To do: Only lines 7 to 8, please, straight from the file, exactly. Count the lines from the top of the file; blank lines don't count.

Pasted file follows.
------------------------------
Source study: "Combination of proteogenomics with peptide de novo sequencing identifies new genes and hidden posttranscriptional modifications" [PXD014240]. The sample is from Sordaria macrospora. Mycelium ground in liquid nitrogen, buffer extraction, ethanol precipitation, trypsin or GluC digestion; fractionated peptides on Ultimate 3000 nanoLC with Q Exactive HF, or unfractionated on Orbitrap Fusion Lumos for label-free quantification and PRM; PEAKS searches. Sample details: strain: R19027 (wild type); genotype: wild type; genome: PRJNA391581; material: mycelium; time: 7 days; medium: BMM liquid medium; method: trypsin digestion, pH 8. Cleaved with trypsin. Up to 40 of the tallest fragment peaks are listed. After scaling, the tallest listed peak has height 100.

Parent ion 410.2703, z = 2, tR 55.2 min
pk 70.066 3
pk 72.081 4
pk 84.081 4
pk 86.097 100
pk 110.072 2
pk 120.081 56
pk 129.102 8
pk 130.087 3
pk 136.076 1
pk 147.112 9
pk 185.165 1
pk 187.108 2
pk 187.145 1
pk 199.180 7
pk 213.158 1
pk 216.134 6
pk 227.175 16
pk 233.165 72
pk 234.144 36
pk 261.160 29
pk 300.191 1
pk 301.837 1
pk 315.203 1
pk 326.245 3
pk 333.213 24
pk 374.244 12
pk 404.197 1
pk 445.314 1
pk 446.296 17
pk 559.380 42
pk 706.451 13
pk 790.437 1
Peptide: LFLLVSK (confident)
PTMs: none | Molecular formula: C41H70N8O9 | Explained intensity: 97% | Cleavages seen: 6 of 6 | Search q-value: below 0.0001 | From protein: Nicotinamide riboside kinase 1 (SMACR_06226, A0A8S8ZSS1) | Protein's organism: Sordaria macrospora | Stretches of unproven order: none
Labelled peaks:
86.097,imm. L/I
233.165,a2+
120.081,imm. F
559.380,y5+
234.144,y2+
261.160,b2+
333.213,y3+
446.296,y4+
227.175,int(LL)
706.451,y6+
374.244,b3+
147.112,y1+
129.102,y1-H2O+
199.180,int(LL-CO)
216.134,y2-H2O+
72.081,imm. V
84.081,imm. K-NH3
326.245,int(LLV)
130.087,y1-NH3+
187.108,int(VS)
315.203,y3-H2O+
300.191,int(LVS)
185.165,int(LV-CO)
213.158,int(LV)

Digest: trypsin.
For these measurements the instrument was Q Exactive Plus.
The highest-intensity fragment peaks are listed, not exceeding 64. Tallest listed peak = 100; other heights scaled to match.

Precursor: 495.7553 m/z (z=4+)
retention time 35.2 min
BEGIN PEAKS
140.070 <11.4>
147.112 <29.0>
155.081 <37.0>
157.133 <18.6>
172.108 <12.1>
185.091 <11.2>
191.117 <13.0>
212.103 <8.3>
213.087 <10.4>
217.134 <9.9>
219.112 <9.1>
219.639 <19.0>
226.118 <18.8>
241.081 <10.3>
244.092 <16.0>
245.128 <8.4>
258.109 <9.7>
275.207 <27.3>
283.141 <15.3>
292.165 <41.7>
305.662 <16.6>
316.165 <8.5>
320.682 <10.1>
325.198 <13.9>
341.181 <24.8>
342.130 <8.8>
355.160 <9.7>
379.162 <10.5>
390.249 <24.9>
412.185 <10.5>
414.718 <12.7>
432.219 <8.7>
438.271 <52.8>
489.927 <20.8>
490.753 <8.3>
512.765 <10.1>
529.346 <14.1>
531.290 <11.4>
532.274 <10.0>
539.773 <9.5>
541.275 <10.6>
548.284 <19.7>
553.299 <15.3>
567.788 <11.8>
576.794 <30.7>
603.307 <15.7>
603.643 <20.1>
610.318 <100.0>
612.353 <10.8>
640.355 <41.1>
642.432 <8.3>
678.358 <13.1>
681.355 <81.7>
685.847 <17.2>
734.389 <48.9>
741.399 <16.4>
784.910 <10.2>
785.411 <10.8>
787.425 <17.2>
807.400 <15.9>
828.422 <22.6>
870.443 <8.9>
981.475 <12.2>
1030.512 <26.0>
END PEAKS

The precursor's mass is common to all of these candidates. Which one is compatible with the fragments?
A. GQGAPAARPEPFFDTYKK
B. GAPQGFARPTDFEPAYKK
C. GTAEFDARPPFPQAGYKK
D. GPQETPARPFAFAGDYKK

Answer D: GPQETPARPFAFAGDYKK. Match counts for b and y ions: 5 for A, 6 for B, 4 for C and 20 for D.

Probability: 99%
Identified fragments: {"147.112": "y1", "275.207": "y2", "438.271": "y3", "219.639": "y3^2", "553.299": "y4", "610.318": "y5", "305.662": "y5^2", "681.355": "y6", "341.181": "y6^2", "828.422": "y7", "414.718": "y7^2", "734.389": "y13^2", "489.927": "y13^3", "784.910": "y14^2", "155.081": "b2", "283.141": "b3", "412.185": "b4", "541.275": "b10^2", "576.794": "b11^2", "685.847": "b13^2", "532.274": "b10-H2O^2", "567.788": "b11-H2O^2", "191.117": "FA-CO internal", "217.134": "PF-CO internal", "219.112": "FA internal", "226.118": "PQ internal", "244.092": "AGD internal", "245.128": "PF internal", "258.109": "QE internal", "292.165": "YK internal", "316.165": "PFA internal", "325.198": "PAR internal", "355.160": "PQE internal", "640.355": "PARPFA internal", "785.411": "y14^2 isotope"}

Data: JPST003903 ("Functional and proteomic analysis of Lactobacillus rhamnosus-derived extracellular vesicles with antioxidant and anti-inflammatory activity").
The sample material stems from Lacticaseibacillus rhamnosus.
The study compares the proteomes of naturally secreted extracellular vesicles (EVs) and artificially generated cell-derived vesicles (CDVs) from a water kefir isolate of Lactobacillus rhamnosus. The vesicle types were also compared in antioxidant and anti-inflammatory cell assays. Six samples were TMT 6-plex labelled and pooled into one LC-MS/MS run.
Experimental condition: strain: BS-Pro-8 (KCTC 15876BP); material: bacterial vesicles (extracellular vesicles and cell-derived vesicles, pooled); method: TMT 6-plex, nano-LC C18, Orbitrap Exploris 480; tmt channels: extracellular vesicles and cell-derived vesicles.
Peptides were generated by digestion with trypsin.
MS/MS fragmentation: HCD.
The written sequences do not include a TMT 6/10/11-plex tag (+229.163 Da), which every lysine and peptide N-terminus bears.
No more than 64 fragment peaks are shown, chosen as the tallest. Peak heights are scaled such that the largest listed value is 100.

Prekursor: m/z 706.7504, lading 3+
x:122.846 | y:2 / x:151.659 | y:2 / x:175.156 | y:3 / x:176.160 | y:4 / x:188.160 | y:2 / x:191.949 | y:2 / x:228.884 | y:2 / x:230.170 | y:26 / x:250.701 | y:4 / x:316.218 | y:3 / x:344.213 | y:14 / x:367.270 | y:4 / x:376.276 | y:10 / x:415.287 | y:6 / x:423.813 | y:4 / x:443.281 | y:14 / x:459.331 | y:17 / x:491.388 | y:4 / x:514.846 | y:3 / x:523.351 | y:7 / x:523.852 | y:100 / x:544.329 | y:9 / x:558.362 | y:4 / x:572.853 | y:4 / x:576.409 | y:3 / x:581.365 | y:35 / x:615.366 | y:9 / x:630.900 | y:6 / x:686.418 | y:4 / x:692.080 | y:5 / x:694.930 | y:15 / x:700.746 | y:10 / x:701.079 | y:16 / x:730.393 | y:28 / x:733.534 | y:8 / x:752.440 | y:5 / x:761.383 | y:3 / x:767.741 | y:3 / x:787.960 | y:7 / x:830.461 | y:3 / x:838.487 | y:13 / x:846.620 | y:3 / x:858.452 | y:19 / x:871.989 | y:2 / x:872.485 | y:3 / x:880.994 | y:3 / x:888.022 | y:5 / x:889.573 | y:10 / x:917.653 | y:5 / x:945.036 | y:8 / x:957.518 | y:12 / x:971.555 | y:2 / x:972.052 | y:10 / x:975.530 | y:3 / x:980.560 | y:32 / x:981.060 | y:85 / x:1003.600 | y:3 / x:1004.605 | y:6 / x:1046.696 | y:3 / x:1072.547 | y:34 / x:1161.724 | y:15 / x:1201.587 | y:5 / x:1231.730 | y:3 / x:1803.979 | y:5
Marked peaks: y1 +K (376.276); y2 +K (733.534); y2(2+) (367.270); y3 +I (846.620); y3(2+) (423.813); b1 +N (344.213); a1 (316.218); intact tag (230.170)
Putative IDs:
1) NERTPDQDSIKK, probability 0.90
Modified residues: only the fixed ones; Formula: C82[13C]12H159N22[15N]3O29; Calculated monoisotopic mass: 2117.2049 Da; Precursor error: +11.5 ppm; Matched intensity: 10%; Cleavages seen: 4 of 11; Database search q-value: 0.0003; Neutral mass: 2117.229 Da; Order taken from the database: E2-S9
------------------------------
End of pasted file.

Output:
pk 110.072 2
pk 120.081 56